Early care of chicks stressed as vital
OCEAN CITY, Md. — Getting chicks off to a great start is essential to maximizing production, Dr. Leonard Fussell, a veterinarian with Cobb-Ventress, told attendees at the National Meeting on Poultry Health, Processing, and Live Production, on Oct. 10, presented by Delmarva Poultry Industry, Inc.
He said the objectives of brooding include feed conversion, uniformity and paw yield.
The economics of brooding require minimizing the use of fuel, feed and labor, he said, reminding the audience that brooding requires correct feed, light, air, water, heat and control of bacteria.
Fussell presented case studies of farms with brooding problems and explained how good management practices are essential from the start of brooding and even before chicks are delivered.
“A lot of what we do now is when the chickens are not even on the farm. There is a flurry of activity once the birds leave the farm,” he said, stressing the need for adequate outtime for drying litter and to allow for the development of beneficial microflora.
He described a case in which the chicks “just sat down and did not consume.” Their crops were determined to be only 7 percent full when they should have been 95 percent full.
Preheating and light level in the house were correct, but the CO2 level was high, Fussell reported. When ventilation was increased, the birds “were up and eating within an hour.”
He stressed that early intake problems need to be solved immediately. “We really grow chickens by the hour, so any moment that things go wrong has a negative outcome for us in our business.
“Problems can challenge chicks, resulting in less than optimum production. Keep in mind that intake is so terribly critical. Even though we think we have things set up right, they can go wrong.
“Don’t let feed presentation be a reason that you don’t get intake. If we don’t get intake, we’re not going to have uniformity,” he said, noting that chicks can be picky about the form of their feed.
He advised growers to examine their feed and ask “Is the grind uniform? Is it coarse? Is it fine? Do we have pellets in the starter feed? These things are negative. They affect intake.”
He said a crumb should look like a small form of Grape-Nuts cereal. “If it’s fine, the birds are not going to eat it.”
Temperature, too, can be an issue, Fussell said. “If it’s too hot we can run birds off feed. If it’s too cool, we can pull birds off feed. Either one of these is a problem.”
He cited one case where the heating system had a bad sensor. “At placement, the birds ran to the side walls and the birds were loud.” Controller history showed the heaters in the middle of the house ran for eight hours while those at the sides ran for less than two hours. “Normally we expect extra run time to be on the ends of the houses and not in the center,” he said,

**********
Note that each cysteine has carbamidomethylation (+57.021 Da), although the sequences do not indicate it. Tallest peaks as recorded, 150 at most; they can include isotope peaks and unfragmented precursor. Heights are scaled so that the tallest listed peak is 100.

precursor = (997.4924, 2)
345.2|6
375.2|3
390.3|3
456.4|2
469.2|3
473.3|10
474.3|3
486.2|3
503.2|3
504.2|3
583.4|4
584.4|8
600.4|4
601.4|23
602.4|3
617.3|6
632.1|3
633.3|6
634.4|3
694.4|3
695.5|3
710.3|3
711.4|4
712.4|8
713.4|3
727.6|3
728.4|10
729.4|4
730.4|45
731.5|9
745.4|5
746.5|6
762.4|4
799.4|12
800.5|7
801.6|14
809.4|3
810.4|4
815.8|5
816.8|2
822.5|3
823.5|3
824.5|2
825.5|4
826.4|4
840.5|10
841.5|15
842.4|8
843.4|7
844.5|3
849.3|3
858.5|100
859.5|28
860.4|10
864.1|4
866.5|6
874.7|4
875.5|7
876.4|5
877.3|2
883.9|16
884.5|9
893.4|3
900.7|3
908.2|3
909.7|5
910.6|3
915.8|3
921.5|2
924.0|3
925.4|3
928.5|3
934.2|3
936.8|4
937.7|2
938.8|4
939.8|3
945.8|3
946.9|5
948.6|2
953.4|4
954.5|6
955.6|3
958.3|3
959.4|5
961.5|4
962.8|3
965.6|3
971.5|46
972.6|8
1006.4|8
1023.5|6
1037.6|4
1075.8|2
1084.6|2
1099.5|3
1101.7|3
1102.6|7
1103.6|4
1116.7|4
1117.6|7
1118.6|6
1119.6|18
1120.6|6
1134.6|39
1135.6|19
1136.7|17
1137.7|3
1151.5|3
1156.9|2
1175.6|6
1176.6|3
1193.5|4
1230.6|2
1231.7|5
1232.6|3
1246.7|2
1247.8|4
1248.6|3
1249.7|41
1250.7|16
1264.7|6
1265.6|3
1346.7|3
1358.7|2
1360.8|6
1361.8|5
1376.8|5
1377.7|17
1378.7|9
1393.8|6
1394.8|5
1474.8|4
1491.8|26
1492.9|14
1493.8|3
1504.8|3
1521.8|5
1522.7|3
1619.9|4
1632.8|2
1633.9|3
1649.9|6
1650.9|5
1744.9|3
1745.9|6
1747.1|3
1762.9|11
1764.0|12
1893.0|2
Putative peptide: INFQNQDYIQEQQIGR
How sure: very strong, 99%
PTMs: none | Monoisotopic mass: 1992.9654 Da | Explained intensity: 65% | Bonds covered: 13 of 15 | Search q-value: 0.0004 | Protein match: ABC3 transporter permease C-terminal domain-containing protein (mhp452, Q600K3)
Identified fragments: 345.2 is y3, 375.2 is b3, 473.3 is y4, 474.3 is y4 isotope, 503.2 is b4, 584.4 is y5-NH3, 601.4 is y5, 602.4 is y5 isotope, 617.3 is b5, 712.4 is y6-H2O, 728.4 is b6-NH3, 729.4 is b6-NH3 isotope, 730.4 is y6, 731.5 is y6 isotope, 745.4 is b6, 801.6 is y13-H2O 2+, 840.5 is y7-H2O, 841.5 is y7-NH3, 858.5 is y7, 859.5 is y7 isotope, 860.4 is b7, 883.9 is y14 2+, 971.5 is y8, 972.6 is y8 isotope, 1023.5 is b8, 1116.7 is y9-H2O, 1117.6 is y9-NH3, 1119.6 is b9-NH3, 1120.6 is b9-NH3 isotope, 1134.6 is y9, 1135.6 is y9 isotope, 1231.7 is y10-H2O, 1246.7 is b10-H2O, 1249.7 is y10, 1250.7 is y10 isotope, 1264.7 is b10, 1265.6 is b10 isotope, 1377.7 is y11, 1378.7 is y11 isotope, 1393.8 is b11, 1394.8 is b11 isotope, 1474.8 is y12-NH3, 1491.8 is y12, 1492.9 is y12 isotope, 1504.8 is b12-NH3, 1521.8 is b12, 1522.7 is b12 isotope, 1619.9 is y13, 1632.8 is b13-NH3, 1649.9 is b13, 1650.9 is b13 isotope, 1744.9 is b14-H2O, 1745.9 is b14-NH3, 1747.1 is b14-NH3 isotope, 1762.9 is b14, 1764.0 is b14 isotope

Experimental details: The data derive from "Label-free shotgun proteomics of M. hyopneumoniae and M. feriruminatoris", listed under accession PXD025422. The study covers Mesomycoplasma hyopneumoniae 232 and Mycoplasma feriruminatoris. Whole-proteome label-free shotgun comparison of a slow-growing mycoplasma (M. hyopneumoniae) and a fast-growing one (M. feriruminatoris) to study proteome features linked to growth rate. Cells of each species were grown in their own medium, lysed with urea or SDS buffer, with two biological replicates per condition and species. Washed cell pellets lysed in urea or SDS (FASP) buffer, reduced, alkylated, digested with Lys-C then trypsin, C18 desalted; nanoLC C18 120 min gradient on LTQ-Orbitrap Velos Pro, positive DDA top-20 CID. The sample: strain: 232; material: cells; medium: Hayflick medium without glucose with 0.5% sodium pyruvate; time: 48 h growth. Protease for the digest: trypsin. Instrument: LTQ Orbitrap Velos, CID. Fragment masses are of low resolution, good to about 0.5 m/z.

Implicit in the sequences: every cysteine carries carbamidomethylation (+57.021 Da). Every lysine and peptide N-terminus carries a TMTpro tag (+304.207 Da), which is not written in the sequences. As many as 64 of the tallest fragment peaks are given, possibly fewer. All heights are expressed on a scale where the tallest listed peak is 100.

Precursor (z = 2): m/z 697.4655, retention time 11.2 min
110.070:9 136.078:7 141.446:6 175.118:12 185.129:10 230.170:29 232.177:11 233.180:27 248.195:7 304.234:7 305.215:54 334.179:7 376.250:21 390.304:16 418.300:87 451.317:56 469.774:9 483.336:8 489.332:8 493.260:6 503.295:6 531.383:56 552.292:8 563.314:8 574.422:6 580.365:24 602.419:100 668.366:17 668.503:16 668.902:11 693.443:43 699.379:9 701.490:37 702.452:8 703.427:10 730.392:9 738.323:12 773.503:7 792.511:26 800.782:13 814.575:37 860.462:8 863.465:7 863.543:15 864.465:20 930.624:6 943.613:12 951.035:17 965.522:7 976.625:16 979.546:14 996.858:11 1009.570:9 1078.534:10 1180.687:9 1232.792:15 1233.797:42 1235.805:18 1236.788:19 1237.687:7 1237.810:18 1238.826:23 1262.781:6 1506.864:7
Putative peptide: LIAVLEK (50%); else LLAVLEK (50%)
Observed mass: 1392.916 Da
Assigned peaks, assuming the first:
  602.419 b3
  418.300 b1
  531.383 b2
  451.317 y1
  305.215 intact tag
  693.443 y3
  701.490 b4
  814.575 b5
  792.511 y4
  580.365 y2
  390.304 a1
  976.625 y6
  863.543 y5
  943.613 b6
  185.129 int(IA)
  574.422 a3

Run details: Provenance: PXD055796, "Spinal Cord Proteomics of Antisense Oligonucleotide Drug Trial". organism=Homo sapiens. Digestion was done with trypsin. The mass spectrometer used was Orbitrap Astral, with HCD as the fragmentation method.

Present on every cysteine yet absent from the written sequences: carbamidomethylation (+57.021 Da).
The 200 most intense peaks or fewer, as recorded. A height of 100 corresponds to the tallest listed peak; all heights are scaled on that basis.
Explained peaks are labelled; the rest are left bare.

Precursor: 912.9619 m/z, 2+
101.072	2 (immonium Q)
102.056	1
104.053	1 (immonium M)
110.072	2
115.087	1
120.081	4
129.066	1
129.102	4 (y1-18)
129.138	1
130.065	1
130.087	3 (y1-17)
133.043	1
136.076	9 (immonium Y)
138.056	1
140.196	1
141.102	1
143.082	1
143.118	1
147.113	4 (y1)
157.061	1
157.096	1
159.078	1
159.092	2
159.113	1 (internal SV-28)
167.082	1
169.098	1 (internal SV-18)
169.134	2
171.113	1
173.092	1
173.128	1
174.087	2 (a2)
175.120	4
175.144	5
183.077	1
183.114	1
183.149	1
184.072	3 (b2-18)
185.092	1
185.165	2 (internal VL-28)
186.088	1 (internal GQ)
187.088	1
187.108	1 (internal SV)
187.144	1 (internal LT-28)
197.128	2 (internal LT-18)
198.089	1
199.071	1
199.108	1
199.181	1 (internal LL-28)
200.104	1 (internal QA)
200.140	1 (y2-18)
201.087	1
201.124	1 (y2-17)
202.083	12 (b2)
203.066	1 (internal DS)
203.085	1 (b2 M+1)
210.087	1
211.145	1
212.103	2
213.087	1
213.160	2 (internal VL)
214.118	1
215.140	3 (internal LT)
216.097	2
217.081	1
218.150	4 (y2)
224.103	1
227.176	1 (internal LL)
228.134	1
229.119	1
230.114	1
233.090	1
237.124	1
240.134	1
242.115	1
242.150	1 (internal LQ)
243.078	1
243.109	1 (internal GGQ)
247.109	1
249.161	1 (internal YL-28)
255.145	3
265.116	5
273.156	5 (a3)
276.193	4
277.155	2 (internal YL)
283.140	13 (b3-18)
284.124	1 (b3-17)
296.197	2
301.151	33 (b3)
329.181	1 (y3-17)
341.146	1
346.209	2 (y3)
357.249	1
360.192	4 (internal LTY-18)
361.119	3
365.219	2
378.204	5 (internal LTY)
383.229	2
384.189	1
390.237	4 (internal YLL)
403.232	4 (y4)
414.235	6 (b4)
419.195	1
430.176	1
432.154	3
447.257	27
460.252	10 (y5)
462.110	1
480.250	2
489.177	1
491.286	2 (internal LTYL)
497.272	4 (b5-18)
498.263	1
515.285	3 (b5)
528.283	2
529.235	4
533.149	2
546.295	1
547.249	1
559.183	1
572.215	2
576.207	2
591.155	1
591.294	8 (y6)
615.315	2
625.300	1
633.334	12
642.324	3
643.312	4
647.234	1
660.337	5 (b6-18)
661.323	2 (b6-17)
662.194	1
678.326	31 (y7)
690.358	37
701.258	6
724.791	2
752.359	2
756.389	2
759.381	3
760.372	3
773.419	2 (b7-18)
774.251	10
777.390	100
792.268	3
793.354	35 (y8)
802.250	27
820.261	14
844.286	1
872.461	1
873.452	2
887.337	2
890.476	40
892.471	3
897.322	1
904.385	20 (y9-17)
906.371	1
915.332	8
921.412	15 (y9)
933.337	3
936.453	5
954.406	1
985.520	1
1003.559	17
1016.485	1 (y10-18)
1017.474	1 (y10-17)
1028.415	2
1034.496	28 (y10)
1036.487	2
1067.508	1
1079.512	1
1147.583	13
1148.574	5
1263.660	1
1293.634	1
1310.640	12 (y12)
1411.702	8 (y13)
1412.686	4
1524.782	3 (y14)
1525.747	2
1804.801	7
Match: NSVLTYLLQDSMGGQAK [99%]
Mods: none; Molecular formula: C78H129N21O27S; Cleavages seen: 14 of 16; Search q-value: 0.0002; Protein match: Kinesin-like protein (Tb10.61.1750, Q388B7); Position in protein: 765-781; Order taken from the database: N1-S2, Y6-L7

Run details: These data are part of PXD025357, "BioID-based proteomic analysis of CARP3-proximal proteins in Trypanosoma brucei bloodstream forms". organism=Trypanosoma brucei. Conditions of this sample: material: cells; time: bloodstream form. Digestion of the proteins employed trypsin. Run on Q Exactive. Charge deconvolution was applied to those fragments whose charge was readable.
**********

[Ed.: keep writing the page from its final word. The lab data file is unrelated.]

“Birds were going down in their legs. Mortality was concentrated in the middle section of the house.
The birds were found to suffer from BCO.”
Controller history was the key in figuring out why; replacing the sensor solved the problem for the next flock.
On another farm where there had been respiratory problems and a high condemnation rate, chicks were a little bit dehydrated.
Fussell said the question was whether this was a brooding problem at all.
A check of the operation showed ventilation was reasonable, there was no overheating, and litter moisture was in “reasonable check.” But, when the drinker line was opened¸ it produced brown water with a foul odor and the nipples were hard to trigger.
Nipples were replaced and an aggressive water sanitation program begun and “things improved.”
“What we had was a nipple drinker that was as dirty as the drinkers we had 20 years ago because we weren’t managing it. We need to continue emphasizing this because I see it getting slack in many complexes,” he reported, adding “We have seen evidence that chicks drink more if the water is cool.
It doesn’t need to be warmer than 80 degrees and it certainly doesn’t need to be 90 degrees. Flushing the line makes the water cleaner and the birds like to drink it more.”
Fussell emphasized that the most important tool for the control of respiratory disease in broilers in the last 40 years has been nipple drinkers. Not only does line need to be sanitized, it needs to be flushed periodically and “birds like a cool drink of water just like you do.”
In another example, a house had high mortality and poor paw grade at the plant. The grower had tried to windrow with a blade resulting in an uneven floor. “Uneven floors put extra stress on the birds,” Dr. Fussell reported. Paw burns, leg problems, respiratory problems and severe BCO can result, he said.
“House prep was poor. There was early loss of moisture control because you can’t get drinker height right with an uneven floor.
“Moisture control must be handled as an emergency and addressed right away because it doesn’t take long to lose control. You have got to address it, not just walk past it. The faster you respond, the outcome can at least be less severe than if you don’t handle it quickly.”
He stressed that there are many ways to lose moisture control: poor house prep carryover, poor drinker management, pressure too high or drinkers worn out. Ventilation is essential, too, he said. “We have got to exceed those ventilation minimums. Ventilation is what you do to dry the floors. You have got to stay on top of it.”
He concluded by summarizing some of the issues faced during brooding: feed intake problems, overheating, house prep problems, water sanitation, and moisture problems. “The key to being successful is minimizing these errors and doing it right. Checking all the boxes is not always enough.”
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